Those conducting the study found challenges in collecting data on research for implementation, which has not received the same attention as basic research and product development has received in the annual G-FINDER reports published since 2008. Consequently, few organizations have had systems in place to separate these funding data from other funding data, including data on overall malaria R&D funding.

The report makes three overarching recommendations on basic research and product development in malaria, and five additional recommendations specific to research for implementation.


Overarching recommendations from the report:


  1. Improve coordination across intervention areas (from basic through implementation research). Product developers must work together to ensure that next-generation interventions will fit together seamlessly. 

  2. Develop more innovative funding approaches. New types and approaches of funding mechanisms and incentives are clearly needed. 

  3. Continue existing tracking of funding flows and strengthen systems to address data gaps. Key stakeholders, including those who have experience tracking resource flows and conducting research, should work together—in particular, on research for implementation. 

Key research for implementation topics recommended for discussion:

A. Agree to definitions and a core data set to track research for implementation. The use of a range of definitions complicates and, in some cases, prevents tracking and analysis into funding flows. Few funders are doing this, and many who would like to do this do not have the systems or personnel to do it. 

B. Determine how to collect data on research for implementation funding at the institutional, national, and subnational levels. This survey has been limited to a subset of organizations. However, there is a deep well of research to be mined at the local level that is necessary to complete the full picture.

C. Investigate the value of tracking funding for training and capacity building for research for implementation. Several organizations provided funding for building this capacity, yet this report (and others) have identified gaps in research capacity. Can the tracking of funding for training be useful for funders and program planners?

D. Review diagonal versus horizontal research for implementation. How can the outcomes of research for implementation be shared across health systems so that the learnings do not remain siloed within a particular disease area or type of intervention?

E. Consider a funding target for research for implementation as part of any elimination or control program. The goal would be to increase funding to the areas with the greatest gaps, not to reallocate from within the current funding pool.


Bridging the Gaps in malaria R&D: An analysis of funding—from basic research and product development to research for implementation will be presented first at an event in London on June 19, 2018, organized by the UK All-Party Parliamentary Group on Malaria & Neglected Tropical Diseases.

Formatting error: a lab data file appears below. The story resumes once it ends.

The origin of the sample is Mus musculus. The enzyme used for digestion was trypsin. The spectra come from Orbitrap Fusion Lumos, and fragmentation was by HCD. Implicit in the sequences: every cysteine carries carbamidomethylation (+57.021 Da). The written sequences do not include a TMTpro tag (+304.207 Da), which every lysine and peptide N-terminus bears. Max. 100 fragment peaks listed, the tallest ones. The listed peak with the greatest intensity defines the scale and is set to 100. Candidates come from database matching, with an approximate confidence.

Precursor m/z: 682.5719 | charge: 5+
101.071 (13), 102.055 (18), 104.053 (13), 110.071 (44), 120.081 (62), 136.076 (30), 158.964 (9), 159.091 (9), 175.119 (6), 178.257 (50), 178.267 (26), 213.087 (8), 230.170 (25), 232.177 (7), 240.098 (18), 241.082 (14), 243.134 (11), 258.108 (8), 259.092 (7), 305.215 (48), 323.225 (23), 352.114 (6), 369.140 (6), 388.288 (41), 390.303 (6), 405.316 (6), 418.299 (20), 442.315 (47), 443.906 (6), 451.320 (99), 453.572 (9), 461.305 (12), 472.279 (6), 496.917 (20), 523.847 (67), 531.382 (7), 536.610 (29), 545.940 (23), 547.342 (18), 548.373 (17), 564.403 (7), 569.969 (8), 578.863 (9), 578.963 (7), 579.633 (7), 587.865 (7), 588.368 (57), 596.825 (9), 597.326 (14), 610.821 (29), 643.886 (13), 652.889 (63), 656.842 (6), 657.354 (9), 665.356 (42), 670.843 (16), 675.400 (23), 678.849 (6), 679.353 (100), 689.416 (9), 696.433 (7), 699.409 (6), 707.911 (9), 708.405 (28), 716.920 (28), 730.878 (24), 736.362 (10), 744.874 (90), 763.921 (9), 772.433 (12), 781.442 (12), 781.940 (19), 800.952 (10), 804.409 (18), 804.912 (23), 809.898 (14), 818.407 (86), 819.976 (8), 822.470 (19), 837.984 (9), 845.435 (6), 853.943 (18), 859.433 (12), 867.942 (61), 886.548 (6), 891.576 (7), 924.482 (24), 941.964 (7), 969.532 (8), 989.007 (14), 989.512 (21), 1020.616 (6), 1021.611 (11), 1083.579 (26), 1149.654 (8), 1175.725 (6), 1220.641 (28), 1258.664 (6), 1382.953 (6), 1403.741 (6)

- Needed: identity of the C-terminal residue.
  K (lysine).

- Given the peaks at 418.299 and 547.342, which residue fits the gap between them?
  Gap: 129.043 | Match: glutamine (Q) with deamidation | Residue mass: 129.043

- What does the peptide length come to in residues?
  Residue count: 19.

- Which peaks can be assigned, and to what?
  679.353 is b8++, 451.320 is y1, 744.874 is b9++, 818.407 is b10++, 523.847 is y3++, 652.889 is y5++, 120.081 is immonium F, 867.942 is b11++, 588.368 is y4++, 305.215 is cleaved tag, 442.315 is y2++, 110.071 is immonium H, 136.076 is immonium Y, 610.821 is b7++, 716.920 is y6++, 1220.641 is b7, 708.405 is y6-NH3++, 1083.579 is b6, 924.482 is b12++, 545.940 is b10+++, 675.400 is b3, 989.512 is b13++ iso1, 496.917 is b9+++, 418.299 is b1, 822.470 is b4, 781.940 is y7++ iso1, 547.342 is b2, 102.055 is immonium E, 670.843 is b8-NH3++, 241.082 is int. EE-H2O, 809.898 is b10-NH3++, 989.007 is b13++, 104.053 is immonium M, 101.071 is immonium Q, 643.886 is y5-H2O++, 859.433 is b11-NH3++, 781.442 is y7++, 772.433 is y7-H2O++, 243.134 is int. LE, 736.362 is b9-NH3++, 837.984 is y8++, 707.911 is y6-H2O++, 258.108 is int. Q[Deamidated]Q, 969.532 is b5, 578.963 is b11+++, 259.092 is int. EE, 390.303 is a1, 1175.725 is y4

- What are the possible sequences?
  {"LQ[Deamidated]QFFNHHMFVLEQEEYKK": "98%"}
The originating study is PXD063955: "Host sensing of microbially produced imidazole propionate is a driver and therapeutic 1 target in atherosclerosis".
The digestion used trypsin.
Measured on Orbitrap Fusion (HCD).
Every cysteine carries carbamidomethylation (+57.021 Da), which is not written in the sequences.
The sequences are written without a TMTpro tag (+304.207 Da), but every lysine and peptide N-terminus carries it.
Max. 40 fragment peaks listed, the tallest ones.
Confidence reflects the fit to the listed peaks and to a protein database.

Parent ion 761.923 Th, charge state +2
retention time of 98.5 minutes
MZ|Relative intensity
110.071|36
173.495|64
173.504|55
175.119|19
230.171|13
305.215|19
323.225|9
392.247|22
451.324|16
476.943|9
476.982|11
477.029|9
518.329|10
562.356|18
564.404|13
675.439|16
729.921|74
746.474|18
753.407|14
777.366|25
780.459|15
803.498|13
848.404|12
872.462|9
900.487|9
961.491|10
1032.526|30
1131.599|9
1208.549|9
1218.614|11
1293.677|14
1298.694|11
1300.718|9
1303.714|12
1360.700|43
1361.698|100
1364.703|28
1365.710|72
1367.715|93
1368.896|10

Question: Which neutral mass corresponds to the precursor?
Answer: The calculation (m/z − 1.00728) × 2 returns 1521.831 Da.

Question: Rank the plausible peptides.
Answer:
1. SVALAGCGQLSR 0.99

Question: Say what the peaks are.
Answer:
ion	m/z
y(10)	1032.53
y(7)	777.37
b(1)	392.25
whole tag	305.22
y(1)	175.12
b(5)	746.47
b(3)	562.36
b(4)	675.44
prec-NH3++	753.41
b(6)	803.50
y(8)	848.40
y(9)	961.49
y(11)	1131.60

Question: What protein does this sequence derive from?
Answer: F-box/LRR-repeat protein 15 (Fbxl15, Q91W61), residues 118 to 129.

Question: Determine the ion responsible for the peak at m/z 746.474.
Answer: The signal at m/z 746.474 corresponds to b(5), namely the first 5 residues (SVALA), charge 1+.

The development of this report was undertaken by PATH, the Special Programme for Research and Training in Tropical Diseases, and Malaria No More UK, in collaboration with the Foundation for Innovative New Diagnostics, Innovative Vector Control Consortium, Medicines for Malaria Venture, and the World Health Organization’s Global Malaria Programme. Data collection was completed by Policy Cures Research.

Support for the development and dissemination of the report was provided by the Bill & Melinda Gates Foundation and the ExxonMobil Foundation. The views expressed in the report or related materials are solely those of the authors and do not necessarily reflect the views of the funders.  


PATH is the leader in global health innovation. An international nonprofit organization, PATH saves lives and improves health, especially among women and children. PATH accelerates innovation across five platforms—vaccines, drugs, diagnostics, devices, and system and service innovations—that harness our entrepreneurial insight, scientific and public health expertise, and passion for health equity. By mobilizing partners around the world, PATH takes innovation to scale, working alongside countries primarily in Africa and Asia to tackle their greatest health needs. With these key partners, PATH delivers measurable results that disrupt the cycle of poor health. Learn more at

MALARIA NO MORE is a UK charity determined to end malaria by inspiring the UK public, businesses and government to fight for a malaria-free world. / @malarianomoreuk

TDR the Special Programme for Research and Training in Tropical Diseases (TDR) is a global programme of scientific collaboration established in 1975. Its focus is to improve the health and well-being of people burdened by infectious diseases of poverty through research and innovation. TDR is hosted at the World Health Organization (WHO), and is sponsored by the United Nations Children’s Fund (UNICEF), the United Nations Development Programme (UNDP), the World Bank and WHO.